No. 313 Pittsburgh, 1980, Appeal from Order of the Court of Common Pleas, Civil Division - Equity, of Erie County, No. 54-E-1975.
Gary V. Skiba, Erie, for appellant.
Eugene J. Brew, Jr., Erie, for appellees.
Hester, Brosky and Van der Voort, JJ. Brosky, J., filed a concurring and dissenting opinion.
[ 291 Pa. Super. Page 13]
Presently before the court is appellant's appeal from the order of the lower court dated March 31, 1980, wherein the court en banc dismissed all exceptions*fn1 to the Decree Nisi previously filed and entered the same as a final decree.
During a non-jury trial, only the appellant testified. The salient facts may briefly be summarized as follows: In 1969, appellant's first wife of over twenty (20) years died. Thereafter appellant developed a serious drinking problem. In 1972, appellant met appellee and they dated until the later part of 1973 when it was agreed that appellant would move in with the appellee. They held a "wedding reception" in January of 1974 to convince people they had married (although in actuality they had not). Appellant listed his house for sale in November, 1973 and closed on it on April 23, 1974.
Trusting her "all the way," following the closing on his house (on the same day), appellant out of the proceeds of the closing (a) paid off appellee's mortgage in the exact amount of $2,195.18 and (b) paid off appellee's auto loan in the exact amount of $3,782.86. With respect to the mortgage:
[ 291 Pa. Super. Page 14]
Q Why did you pay that off for Gail?
A Because I loved Gail and like I said, I thought that we were going to live together and things were eventually going to work out and we were getting married.
Q Did she actually ask you however to pay that bill?
And in regard to the satisfaction of the auto loan:
Q And again why did you make that payment?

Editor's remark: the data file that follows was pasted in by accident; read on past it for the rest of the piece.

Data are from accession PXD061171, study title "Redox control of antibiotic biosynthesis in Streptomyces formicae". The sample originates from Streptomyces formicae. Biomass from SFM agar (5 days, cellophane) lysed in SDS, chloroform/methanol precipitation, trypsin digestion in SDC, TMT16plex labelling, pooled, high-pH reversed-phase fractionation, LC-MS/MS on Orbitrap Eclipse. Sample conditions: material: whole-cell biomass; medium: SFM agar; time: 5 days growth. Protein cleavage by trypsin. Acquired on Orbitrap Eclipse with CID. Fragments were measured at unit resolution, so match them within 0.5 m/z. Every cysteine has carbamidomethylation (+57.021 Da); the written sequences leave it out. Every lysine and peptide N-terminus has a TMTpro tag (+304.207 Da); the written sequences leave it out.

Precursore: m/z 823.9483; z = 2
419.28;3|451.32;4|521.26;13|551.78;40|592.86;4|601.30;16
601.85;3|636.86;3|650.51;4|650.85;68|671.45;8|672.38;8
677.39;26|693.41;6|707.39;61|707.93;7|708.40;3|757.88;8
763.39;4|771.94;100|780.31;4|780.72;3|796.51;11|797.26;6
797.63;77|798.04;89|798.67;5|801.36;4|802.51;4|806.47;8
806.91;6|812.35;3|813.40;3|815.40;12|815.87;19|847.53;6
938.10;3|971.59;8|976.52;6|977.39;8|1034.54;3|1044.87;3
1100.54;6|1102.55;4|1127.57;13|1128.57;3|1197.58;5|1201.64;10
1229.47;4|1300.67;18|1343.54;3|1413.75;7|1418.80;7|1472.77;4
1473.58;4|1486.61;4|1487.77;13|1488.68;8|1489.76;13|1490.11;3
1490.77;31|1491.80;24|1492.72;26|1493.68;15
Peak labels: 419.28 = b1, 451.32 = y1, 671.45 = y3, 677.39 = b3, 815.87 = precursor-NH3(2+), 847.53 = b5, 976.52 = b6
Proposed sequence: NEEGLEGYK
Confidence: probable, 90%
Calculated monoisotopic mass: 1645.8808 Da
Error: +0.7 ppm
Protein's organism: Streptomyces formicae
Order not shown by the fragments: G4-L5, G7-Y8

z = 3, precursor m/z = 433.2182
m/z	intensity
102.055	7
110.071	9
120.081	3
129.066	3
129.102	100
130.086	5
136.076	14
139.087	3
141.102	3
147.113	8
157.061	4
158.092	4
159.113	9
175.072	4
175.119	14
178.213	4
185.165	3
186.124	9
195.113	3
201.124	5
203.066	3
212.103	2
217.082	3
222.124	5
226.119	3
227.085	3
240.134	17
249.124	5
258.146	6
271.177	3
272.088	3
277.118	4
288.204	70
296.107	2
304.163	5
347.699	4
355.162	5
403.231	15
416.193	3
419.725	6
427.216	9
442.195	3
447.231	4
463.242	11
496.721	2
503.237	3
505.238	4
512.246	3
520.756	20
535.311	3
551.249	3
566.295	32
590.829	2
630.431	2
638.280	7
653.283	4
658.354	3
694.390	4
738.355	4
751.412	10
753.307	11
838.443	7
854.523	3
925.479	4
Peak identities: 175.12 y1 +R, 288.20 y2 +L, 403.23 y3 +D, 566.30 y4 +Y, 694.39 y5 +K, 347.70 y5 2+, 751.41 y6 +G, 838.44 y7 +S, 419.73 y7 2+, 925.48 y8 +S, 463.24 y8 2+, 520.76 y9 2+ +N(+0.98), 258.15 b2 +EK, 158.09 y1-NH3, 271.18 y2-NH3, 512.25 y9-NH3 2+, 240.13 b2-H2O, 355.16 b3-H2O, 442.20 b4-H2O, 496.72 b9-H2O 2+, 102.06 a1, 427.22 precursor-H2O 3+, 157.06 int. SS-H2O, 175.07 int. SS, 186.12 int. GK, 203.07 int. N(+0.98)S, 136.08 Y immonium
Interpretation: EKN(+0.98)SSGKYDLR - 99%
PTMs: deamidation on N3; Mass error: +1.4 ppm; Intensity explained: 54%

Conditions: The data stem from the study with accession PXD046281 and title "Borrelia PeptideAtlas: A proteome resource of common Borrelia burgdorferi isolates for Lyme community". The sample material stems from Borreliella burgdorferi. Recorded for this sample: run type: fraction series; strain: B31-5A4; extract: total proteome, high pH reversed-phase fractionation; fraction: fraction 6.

A Same as with the other payment. I wanted to pay off because I felt that someday we would get married.
In addition to (a) and (b) above, appellant also purchased new furnishings and furniture from Grant's in the approximate amount of $2,500.00 and contributed additional miscellaneous personalty from his recently sold home of a minimum value of $1,500.00 (total $4,000.00).
Within a week following the closing, the parties opened a joint savings account in the names " William Banko and Gail Banko " -- husband and wife, as tenants by the entireties (Trial Exhibit # 3, both parties being signatories thereto. The original deposit was $3,300.00 (from the proceeds of the sale of the house), which subsequently grew by $300.00 (appellant's IRS refund check) and by $1,600.00 (appellant's six week vacation check), to a total of $5,200.00 by June 21, 1974.
During the period of time the parties lived together (January to July, 1974), both were gainfully employed; when appellant received his pay check he would turn it over to the appellee, retaining only $10.00 per week as spending money. Appellee in turn paid all normal monthly bills and expenses.
In July, things started to change, "pressure" started to build, and appellant started to drink. Three or four days later, following an argument, appellee told appellant to leave -- to get out -- and he did. Subsequently, appellant was hospitalized, and then spent 28 days at Serenity West. Following discharge, ...